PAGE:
Stockholm (NordSIP) – Safety has been a longstanding concern surrounding nuclear power. The accidents at Three Mile Island (USA – 1979), Chernobyl (USSR/Ukraine – 1986) and Fukushima (Japan – 2011) still stand as vivid examples of poor nuclear safety.
However, according to data from the OECD’s Nuclear Energy Agency (NEA), the International Panel on Climate Change (IPCC) and the IEA, more people die in accidents related to conventional energy production than in nuclear – about 24 deaths/TWh for fossil fuels and 0.07 deaths/TWh for nuclear power, respectively.
High Profile; Not High Frequency
Nuclear energy deaths and accidents are high-profile rather than high frequency. The 2011 Fukushima meltdown did not directly kill anybody, but it paved the way for the displacement of over 160,000 people, as well as an evacuation which resulted in multiple deaths. The radioactive clean-up and the civil damages are expected to cost around US$200 billion. Had the Fukushima meltdown not been contained, the resulting accident would have followed a similar fate to Chernobyl’s.
A 2006 United Nations Scientific Committee on the Effects of Atomic Radiation (UNSCEAR) report describes Chernobyl as “the worst-case scenario”. The report notes that the meltdown released radionuclides, which have been linked to over 6000 cases of thyroid cancer in children and young adults at the time. The disaster displaced 220,000 people from Ukraine, Belarus, and the Russian Federation and caused major disruptions in social and economic life of those affected.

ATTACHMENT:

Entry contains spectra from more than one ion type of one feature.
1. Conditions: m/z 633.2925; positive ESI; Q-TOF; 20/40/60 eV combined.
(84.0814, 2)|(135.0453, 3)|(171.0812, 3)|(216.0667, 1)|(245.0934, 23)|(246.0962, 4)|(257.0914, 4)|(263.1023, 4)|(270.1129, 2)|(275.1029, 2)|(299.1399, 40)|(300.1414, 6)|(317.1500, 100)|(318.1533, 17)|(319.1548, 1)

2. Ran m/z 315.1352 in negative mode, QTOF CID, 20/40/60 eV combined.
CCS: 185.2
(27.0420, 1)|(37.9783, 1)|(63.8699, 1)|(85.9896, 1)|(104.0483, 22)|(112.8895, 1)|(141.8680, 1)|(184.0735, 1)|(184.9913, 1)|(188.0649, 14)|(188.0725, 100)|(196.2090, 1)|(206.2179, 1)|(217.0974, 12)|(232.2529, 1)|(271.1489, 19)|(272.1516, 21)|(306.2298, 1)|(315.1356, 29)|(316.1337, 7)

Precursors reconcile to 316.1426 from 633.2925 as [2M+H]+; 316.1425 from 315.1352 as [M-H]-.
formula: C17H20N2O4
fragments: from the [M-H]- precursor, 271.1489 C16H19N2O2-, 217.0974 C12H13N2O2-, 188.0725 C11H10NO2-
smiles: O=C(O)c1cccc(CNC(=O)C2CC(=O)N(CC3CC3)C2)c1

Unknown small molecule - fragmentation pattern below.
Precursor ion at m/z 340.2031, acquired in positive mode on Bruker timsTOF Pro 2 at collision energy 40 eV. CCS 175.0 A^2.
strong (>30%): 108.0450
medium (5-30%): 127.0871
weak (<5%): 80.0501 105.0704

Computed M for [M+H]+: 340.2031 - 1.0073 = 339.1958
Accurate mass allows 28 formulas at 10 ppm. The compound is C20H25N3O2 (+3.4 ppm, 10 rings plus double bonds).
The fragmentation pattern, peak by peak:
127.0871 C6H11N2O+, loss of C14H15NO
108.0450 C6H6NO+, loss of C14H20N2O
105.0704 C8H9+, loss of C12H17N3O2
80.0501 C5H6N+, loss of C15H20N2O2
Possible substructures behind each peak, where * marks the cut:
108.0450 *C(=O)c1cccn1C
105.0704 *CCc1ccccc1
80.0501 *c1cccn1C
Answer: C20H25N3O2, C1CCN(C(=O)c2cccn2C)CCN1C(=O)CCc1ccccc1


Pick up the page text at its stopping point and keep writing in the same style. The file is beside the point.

However, the long-term effects of the disaster may be exaggerated in the public zeitgeist. “Apart from this increase (in thyroid cancer), there is no evidence of a major public health impact attributable to radiation exposure two decades after the accident. There is no scientific evidence of increases in overall cancer incidence or mortality rates or in rates of non-malignant disorders that could be related to radiation exposure,” the same UNSCEAR report claims.
No Small Accidents
The problem with nuclear power plant safety and accidents is that there is no small accident. The world and the nuclear energy industry has gotten better at implementing and managing the necessary procedures to contain the costs of the accident’s fallout. However, for all the improvements and measures implemented to minimise the risk, Japanese governmental estimates of the total cost of dealing with the Fukushima disaster rise up to JPY21.5 trillion (US$188 million). There are also no cheap nuclear accidents.
This article belongs to a five-part series on nuclear considerations relevant for climate change. Click here to read the other contributions to this series.